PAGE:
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September 2, 2015

'The Looney Tunes Show' Producers Tease Bugs and Daffy's Modern Makeover

by Laura Prudom, posted May 2nd 2011 4:00PM
Bugs Bunny and Daffy DuckFew cartoon characters can boast the name recognition or audience appeal of that infamous wascally wabbit Bugs Bunny, but it's been a long road for the folks at Warner Bros. Animation to get him and the rest of the 'Looney Tunes' gang back on our screens. We've seen them in baby form, variety shows, basketball movies and computer games, but at 8PM ET on May 3, we'll see Bugs and Daffy as we've never seen them before: in a suburban sitcom on Cartoon Network.

Last month, AOL TV was invited to a preview of 'The Looney Tunes Show' at Warner Bros. Animation in Burbank, and we had the opportunity to sit down with the series' writers, Hugh Davidson and Rachel Ramras, producers Tony Cervone and Spike Brandt, and character designer Jessica Borutski to find out how they approached the task of updating such iconic characters for a new generation.

In the past -- aside from their feature-length adventures -- the 'Looney Tunes' characters have generally been confined to seven-minute skits as part of a larger sketch show, each within their own niche, without the opportunity to interact with the wider cast of quirky characters.

Before, Bugs Bunny would often come into contact with Elmer Fudd, Yosemite Sam and Daffy Duck, but you weren't likely to see him hanging out with Speedy Gonzales, nor would you witness Foghorn Leghorn giving Daffy career advice.

Pepe Le PewUnder the conceit of 'The Looney Tunes Show,' our beloved characters live in a cul-de-sac (eat your heart out, 'Cougar Town') where Yosemite Sam is Bugs and Daffy's curmudgeonly neighbor and Pepe Le Pew is the resident divorcé. Kind-hearted Granny lives across the street with her mischievous pets, Sylvester and Tweety, and Marvin the Martian is a former foreign-exchange student from Mars who went to Daffy's high school. It's safe to say we've never seen the 'Looney Tunes' characters quite like this.

The show's writers are all too cognizant that they're walking a fine line between updating these characters and alienating loyal fans who are used to the shorter format: "If you said to somebody, 'Oh, we put these great characters that can do anything into a house in the suburbs,' it sounds like you've neutered them," Hugh Davidson conceded, when explaining the concept to reporters. "But in the half-hour format, you kind of need a grounding world for their characters to really have the same anarchic spirit that they used to have in the shorts. They can be just as crazy now in the grocery store as they ever were like jumping around in time like in King Arthur's Court."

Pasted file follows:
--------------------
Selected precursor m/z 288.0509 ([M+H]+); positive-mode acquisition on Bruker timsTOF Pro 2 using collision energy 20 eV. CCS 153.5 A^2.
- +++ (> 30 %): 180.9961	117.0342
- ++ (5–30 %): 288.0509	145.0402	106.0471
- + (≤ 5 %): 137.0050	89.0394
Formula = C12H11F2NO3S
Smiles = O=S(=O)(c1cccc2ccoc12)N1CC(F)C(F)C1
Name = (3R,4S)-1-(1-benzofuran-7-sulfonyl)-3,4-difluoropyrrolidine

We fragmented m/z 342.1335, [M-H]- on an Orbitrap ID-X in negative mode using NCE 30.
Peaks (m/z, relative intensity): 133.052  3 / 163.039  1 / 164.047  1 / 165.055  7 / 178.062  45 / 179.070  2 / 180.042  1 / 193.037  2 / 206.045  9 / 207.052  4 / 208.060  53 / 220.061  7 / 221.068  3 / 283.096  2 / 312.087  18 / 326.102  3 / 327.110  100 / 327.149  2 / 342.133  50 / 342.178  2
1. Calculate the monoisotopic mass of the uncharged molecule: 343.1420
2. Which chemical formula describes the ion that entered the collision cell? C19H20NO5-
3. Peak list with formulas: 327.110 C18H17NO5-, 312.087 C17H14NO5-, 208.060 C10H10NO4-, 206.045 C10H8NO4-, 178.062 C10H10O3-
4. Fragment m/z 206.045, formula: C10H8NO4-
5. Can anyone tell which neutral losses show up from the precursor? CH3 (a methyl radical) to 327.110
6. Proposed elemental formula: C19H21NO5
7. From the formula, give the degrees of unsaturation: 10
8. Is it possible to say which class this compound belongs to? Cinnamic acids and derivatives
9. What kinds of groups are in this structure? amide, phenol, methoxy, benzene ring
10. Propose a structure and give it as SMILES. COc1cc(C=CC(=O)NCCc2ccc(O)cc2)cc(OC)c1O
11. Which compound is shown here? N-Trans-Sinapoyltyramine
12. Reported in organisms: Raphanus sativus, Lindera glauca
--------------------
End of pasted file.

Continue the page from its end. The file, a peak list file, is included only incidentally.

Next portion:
His co-writer, Rachel Ramras, agreed. "It can go even farther; you're not limited by just a few minutes. Now we really get to delve into their characters even deeper and tell an entire story and have them relate to characters that they weren't always able to relate to."

Although the writers started out with a sketch format reminiscent of 'The Muppet Show,' Davidson and Ramras found themselves wondering why it was necessary to switch the characters' roles every few minutes to create a compelling story. "These characters are so rich, [as] who they are, Bugs being Bugs, Daffy being Daffy. Why then have Daffy be a character other than himself? It seemed like it was doing a disservice to the characters and not really capturing what is so wonderful about them," Ramras pointed out.

Another concern was the predominantly male 'Looney Tunes' cast, which the producers circumvented by adding Lola (a reimagining of the character first introduced in the 1996 movie 'Space Jam') and Tina (an entirely new character for the series) as Bugs and Daffy's respective girlfriends. Lola will be voiced by 'Saturday Night Live' mainstay Kristen Wiig, while Jennifer Esposito plays Tina.